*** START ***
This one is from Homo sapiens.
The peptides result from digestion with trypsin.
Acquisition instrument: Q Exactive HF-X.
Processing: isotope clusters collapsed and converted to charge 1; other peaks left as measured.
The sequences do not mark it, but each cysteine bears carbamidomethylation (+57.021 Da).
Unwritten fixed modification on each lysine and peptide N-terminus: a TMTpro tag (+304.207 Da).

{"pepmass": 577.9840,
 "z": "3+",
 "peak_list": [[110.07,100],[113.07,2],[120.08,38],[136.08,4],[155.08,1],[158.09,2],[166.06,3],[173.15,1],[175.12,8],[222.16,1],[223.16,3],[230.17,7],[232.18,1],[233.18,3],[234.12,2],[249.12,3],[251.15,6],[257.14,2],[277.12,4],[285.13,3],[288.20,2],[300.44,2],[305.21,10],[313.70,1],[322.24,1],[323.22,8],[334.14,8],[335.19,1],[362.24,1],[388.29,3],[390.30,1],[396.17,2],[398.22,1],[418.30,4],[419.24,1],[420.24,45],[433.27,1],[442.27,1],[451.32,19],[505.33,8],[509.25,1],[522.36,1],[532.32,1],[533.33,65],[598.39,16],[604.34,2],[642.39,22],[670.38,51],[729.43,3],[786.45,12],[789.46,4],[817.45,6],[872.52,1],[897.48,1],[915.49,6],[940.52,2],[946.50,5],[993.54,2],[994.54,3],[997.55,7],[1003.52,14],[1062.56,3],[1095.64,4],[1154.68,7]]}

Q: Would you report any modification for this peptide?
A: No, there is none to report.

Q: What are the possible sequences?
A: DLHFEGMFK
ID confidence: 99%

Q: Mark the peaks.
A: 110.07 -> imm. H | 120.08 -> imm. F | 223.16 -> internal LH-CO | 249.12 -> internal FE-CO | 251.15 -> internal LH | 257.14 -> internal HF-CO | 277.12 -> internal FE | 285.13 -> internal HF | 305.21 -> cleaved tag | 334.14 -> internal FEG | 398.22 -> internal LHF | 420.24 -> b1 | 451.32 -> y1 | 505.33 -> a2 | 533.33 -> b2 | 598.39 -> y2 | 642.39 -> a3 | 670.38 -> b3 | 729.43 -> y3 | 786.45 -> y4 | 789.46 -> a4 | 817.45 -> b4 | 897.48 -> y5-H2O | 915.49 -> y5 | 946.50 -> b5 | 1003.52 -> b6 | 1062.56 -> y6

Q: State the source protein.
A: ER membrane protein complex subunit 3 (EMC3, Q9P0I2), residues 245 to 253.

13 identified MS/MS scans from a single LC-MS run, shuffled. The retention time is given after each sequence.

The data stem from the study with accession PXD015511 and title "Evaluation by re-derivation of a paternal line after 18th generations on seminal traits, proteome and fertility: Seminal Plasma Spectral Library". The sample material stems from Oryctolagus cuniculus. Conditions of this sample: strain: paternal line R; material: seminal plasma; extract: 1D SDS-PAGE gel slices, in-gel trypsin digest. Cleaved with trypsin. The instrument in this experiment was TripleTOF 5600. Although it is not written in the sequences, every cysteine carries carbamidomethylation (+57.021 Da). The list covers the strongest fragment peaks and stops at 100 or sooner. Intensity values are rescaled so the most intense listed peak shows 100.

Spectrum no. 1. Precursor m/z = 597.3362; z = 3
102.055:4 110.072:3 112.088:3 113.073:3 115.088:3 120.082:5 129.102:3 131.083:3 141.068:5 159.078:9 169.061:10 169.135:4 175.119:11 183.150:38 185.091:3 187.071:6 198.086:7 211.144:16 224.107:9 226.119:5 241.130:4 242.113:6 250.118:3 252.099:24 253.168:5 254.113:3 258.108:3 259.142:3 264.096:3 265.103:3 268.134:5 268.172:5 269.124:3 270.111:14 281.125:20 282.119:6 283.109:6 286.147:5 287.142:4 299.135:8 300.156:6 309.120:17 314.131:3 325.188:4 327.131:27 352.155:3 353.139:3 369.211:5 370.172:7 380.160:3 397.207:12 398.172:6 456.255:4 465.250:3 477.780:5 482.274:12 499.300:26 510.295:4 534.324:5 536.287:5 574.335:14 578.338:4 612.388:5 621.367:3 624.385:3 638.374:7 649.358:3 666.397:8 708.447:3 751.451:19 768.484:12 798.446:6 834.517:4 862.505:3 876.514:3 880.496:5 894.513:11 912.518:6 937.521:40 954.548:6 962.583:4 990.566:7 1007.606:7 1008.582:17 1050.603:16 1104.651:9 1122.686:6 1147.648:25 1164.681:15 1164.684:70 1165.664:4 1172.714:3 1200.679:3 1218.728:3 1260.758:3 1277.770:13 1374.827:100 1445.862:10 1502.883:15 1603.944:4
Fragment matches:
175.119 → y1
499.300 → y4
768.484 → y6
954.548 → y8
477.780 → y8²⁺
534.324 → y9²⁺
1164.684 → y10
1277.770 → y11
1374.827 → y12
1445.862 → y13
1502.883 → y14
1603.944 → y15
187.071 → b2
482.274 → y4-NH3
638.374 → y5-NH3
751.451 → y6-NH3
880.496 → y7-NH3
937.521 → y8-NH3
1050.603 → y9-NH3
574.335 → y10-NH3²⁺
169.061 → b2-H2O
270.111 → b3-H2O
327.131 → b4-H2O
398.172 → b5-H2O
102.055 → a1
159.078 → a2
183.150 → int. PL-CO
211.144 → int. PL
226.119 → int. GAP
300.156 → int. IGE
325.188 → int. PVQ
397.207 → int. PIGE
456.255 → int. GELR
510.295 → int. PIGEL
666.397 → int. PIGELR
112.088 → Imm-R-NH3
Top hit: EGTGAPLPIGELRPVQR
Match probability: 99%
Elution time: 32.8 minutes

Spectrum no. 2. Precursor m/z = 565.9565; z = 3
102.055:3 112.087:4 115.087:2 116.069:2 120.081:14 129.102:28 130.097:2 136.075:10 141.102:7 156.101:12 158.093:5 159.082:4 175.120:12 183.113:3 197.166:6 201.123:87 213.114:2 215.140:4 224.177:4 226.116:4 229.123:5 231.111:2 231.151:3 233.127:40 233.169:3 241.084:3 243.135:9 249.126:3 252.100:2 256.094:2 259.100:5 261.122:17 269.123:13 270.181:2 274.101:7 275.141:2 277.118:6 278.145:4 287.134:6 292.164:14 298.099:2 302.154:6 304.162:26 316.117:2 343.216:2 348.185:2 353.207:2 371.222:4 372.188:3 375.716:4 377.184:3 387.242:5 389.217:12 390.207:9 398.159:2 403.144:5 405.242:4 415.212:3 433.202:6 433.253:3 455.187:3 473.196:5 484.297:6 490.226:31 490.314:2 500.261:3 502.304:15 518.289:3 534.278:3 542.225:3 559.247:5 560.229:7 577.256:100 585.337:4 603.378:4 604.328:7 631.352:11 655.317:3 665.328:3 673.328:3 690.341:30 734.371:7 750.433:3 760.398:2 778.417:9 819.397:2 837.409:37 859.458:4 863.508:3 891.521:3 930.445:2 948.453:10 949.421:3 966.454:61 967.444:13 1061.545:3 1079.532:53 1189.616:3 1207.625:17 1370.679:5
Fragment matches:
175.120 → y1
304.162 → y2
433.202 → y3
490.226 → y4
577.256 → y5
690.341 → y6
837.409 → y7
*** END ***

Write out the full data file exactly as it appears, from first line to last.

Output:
This one is from Homo sapiens.
The peptides result from digestion with trypsin.
Acquisition instrument: Q Exactive HF-X.
Processing: isotope clusters collapsed and converted to charge 1; other peaks left as measured.
The sequences do not mark it, but each cysteine bears carbamidomethylation (+57.021 Da).
Unwritten fixed modification on each lysine and peptide N-terminus: a TMTpro tag (+304.207 Da).

{"pepmass": 577.9840,
 "z": "3+",
 "peak_list": [[110.07,100],[113.07,2],[120.08,38],[136.08,4],[155.08,1],[158.09,2],[166.06,3],[173.15,1],[175.12,8],[222.16,1],[223.16,3],[230.17,7],[232.18,1],[233.18,3],[234.12,2],[249.12,3],[251.15,6],[257.14,2],[277.12,4],[285.13,3],[288.20,2],[300.44,2],[305.21,10],[313.70,1],[322.24,1],[323.22,8],[334.14,8],[335.19,1],[362.24,1],[388.29,3],[390.30,1],[396.17,2],[398.22,1],[418.30,4],[419.24,1],[420.24,45],[433.27,1],[442.27,1],[451.32,19],[505.33,8],[509.25,1],[522.36,1],[532.32,1],[533.33,65],[598.39,16],[604.34,2],[642.39,22],[670.38,51],[729.43,3],[786.45,12],[789.46,4],[817.45,6],[872.52,1],[897.48,1],[915.49,6],[940.52,2],[946.50,5],[993.54,2],[994.54,3],[997.55,7],[1003.52,14],[1062.56,3],[1095.64,4],[1154.68,7]]}

Q: Would you report any modification for this peptide?
A: No, there is none to report.

Q: What are the possible sequences?
A: DLHFEGMFK
ID confidence: 99%

Q: Mark the peaks.
A: 110.07 -> imm. H | 120.08 -> imm. F | 223.16 -> internal LH-CO | 249.12 -> internal FE-CO | 251.15 -> internal LH | 257.14 -> internal HF-CO | 277.12 -> internal FE | 285.13 -> internal HF | 305.21 -> cleaved tag | 334.14 -> internal FEG | 398.22 -> internal LHF | 420.24 -> b1 | 451.32 -> y1 | 505.33 -> a2 | 533.33 -> b2 | 598.39 -> y2 | 642.39 -> a3 | 670.38 -> b3 | 729.43 -> y3 | 786.45 -> y4 | 789.46 -> a4 | 817.45 -> b4 | 897.48 -> y5-H2O | 915.49 -> y5 | 946.50 -> b5 | 1003.52 -> b6 | 1062.56 -> y6

Q: State the source protein.
A: ER membrane protein complex subunit 3 (EMC3, Q9P0I2), residues 245 to 253.

13 identified MS/MS scans from a single LC-MS run, shuffled. The retention time is given after each sequence.

The data stem from the study with accession PXD015511 and title "Evaluation by re-derivation of a paternal line after 18th generations on seminal traits, proteome and fertility: Seminal Plasma Spectral Library". The sample material stems from Oryctolagus cuniculus. Conditions of this sample: strain: paternal line R; material: seminal plasma; extract: 1D SDS-PAGE gel slices, in-gel trypsin digest. Cleaved with trypsin. The instrument in this experiment was TripleTOF 5600. Although it is not written in the sequences, every cysteine carries carbamidomethylation (+57.021 Da). The list covers the strongest fragment peaks and stops at 100 or sooner. Intensity values are rescaled so the most intense listed peak shows 100.

Spectrum no. 1. Precursor m/z = 597.3362; z = 3
102.055:4 110.072:3 112.088:3 113.073:3 115.088:3 120.082:5 129.102:3 131.083:3 141.068:5 159.078:9 169.061:10 169.135:4 175.119:11 183.150:38 185.091:3 187.071:6 198.086:7 211.144:16 224.107:9 226.119:5 241.130:4 242.113:6 250.118:3 252.099:24 253.168:5 254.113:3 258.108:3 259.142:3 264.096:3 265.103:3 268.134:5 268.172:5 269.124:3 270.111:14 281.125:20 282.119:6 283.109:6 286.147:5 287.142:4 299.135:8 300.156:6 309.120:17 314.131:3 325.188:4 327.131:27 352.155:3 353.139:3 369.211:5 370.172:7 380.160:3 397.207:12 398.172:6 456.255:4 465.250:3 477.780:5 482.274:12 499.300:26 510.295:4 534.324:5 536.287:5 574.335:14 578.338:4 612.388:5 621.367:3 624.385:3 638.374:7 649.358:3 666.397:8 708.447:3 751.451:19 768.484:12 798.446:6 834.517:4 862.505:3 876.514:3 880.496:5 894.513:11 912.518:6 937.521:40 954.548:6 962.583:4 990.566:7 1007.606:7 1008.582:17 1050.603:16 1104.651:9 1122.686:6 1147.648:25 1164.681:15 1164.684:70 1165.664:4 1172.714:3 1200.679:3 1218.728:3 1260.758:3 1277.770:13 1374.827:100 1445.862:10 1502.883:15 1603.944:4
Fragment matches:
175.119 → y1
499.300 → y4
768.484 → y6
954.548 → y8
477.780 → y8²⁺
534.324 → y9²⁺
1164.684 → y10
1277.770 → y11
1374.827 → y12
1445.862 → y13
1502.883 → y14
1603.944 → y15
187.071 → b2
482.274 → y4-NH3
638.374 → y5-NH3
751.451 → y6-NH3
880.496 → y7-NH3
937.521 → y8-NH3
1050.603 → y9-NH3
574.335 → y10-NH3²⁺
169.061 → b2-H2O
270.111 → b3-H2O
327.131 → b4-H2O
398.172 → b5-H2O
102.055 → a1
159.078 → a2
183.150 → int. PL-CO
211.144 → int. PL
226.119 → int. GAP
300.156 → int. IGE
325.188 → int. PVQ
397.207 → int. PIGE
456.255 → int. GELR
510.295 → int. PIGEL
666.397 → int. PIGELR
112.088 → Imm-R-NH3
Top hit: EGTGAPLPIGELRPVQR
Match probability: 99%
Elution time: 32.8 minutes

Spectrum no. 2. Precursor m/z = 565.9565; z = 3
102.055:3 112.087:4 115.087:2 116.069:2 120.081:14 129.102:28 130.097:2 136.075:10 141.102:7 156.101:12 158.093:5 159.082:4 175.120:12 183.113:3 197.166:6 201.123:87 213.114:2 215.140:4 224.177:4 226.116:4 229.123:5 231.111:2 231.151:3 233.127:40 233.169:3 241.084:3 243.135:9 249.126:3 252.100:2 256.094:2 259.100:5 261.122:17 269.123:13 270.181:2 274.101:7 275.141:2 277.118:6 278.145:4 287.134:6 292.164:14 298.099:2 302.154:6 304.162:26 316.117:2 343.216:2 348.185:2 353.207:2 371.222:4 372.188:3 375.716:4 377.184:3 387.242:5 389.217:12 390.207:9 398.159:2 403.144:5 405.242:4 415.212:3 433.202:6 433.253:3 455.187:3 473.196:5 484.297:6 490.226:31 490.314:2 500.261:3 502.304:15 518.289:3 534.278:3 542.225:3 559.247:5 560.229:7 577.256:100 585.337:4 603.378:4 604.328:7 631.352:11 655.317:3 665.328:3 673.328:3 690.341:30 734.371:7 750.433:3 760.398:2 778.417:9 819.397:2 837.409:37 859.458:4 863.508:3 891.521:3 930.445:2 948.453:10 949.421:3 966.454:61 967.444:13 1061.545:3 1079.532:53 1189.616:3 1207.625:17 1370.679:5
Fragment matches:
175.120 → y1
304.162 → y2
433.202 → y3
490.226 → y4
577.256 → y5
690.341 → y6
837.409 → y7